T.M.Krishna is not only involved in nature conservation. Although he himself is privileged in every respect (as a man, Brahmin and offspring of a wealthy family), he resolutely and loudly opposes discrimination based on caste, gender and religion. And he does this very outspoken in his own sphere of activity. He accuses the classical Carnatic music scene of elitist isolation. Non-Brahmins are not explicitly excluded, but in this cultural milieu they hardly have a chance, according to T.M.Krishna. To this day, male accompanying musicians can afford to refuse playing for female soloists without having to fear consequences. Whoever sings carnatic vocal music with texts of non-Hindu religions must reckon with threats from Hindu nationalists. In contrast, T.M.Krishna sees carnatic music as such a great art that he wants to make it accessible to all people, regardless of their caste, class, religion or gender. He has initiated various festivals, educational and cultural projects for this purpose.

T.M.Krishna For T.M.Krishna, however, the liberation of music from its self-created cage is not only a social question but also an aesthetic one. He deliberately opens and expands classical Carnatic conventions by singing Christian, Islamic or secular texts, by reinterpreting established musical forms in a new and different way, by denying the existence of a sharp border between folk and classical music, or by working and performing in places and with people who until now had no place in Carnatic music. In this way he succeeds in reviving the time-honoured tradition without sacrificing any of its essence. And in connection with his socio-political mission, he makes carnatic music once again a highly topical, entirely contemporary art that has something essential to say in today's world.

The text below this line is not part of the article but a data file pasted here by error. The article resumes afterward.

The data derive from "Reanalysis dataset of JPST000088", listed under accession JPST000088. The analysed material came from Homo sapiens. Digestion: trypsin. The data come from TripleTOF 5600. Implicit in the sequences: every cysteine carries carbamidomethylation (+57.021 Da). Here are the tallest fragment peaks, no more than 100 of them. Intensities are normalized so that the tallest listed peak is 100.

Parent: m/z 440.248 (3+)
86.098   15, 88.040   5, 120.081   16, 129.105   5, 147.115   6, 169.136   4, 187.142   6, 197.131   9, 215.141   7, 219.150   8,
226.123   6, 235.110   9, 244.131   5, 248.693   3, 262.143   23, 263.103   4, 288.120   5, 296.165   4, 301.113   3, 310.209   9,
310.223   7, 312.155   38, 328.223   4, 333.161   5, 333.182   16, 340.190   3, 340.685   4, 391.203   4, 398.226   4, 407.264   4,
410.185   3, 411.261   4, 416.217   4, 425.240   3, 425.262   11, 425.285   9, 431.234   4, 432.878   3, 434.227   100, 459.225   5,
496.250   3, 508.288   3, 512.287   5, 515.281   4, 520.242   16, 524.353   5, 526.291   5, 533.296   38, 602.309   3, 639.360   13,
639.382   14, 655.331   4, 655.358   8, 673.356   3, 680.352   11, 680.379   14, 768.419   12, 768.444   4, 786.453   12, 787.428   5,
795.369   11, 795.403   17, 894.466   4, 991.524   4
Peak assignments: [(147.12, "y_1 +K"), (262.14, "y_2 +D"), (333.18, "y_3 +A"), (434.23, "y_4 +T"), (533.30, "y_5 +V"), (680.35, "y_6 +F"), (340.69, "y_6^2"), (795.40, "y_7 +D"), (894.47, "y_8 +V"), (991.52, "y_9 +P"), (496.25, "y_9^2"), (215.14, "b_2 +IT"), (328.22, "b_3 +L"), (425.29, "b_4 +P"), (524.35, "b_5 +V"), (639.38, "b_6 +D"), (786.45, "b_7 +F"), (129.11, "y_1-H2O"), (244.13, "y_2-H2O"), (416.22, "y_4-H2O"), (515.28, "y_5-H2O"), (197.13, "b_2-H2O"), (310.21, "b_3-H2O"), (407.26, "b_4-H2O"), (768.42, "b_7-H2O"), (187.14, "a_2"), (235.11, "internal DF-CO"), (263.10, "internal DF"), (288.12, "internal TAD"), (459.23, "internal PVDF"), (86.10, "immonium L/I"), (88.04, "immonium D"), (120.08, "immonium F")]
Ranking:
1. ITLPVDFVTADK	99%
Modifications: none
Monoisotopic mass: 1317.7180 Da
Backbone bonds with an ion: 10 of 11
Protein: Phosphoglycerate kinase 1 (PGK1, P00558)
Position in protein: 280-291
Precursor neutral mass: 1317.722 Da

Video Chennai Poromboke Paadal.
T.M.Krishna's website.

3. Brief News — Research / Festival Anniversary / Record Critics / Ravi Shankar
- Scene Info -


As part of his research project 'Microtonality of Indian classical music and its psychological aspects', Tomas Reindl from the Academy of Performing Arts in Prague has put an audio test online and invites active participation. The test lasts about 40 minutes and consists of evaluating audio samples of classical North Indian ragas recorded by the sitarist Amit Chatterjee. Reindl is convinced that classical Indian music has the power to influence mind, body and soul by using micro intervals according to certain principles. With the audio test he wants to examine the universality of these principles. To participate in the test please click here here as soon as possible!

The test is only available for a short time!

The nomination list for the German Record Critics' Award in the 4th quarter of 2018 includes 4 titles with Indian participation in the categories World Music and Traditional Ethnic Music - 3 of them with singing women in the leading role.


Susheela Raman, well-established British singer-songwriter with Indian roots, combines her very own sound worlds with the sound of a traditional gamelan ensemble on Ghost Gamelan.

Young Bengali singer Anandi Bhattacharya, daughter of slide guitar virtuoso Debashish Bhattacharya, has her roots in classical Indian music. Her debut album Joys Abound mixes classical Indian flavours with elements of jazz and pop.

Another debut is Namaz from the group Baul meets Saz. The band name says it all: a Bengali Baul duo with singer and percussionist plays together with a master of the Turkish long-necked lute Saz.

Red Baraat is an Indian-American band that has been playing bhangra jazz since 2008. The new album Sound the People once again features a club-suited mixture of dhol grooves, wacky brass and all kinds of other wild stuff.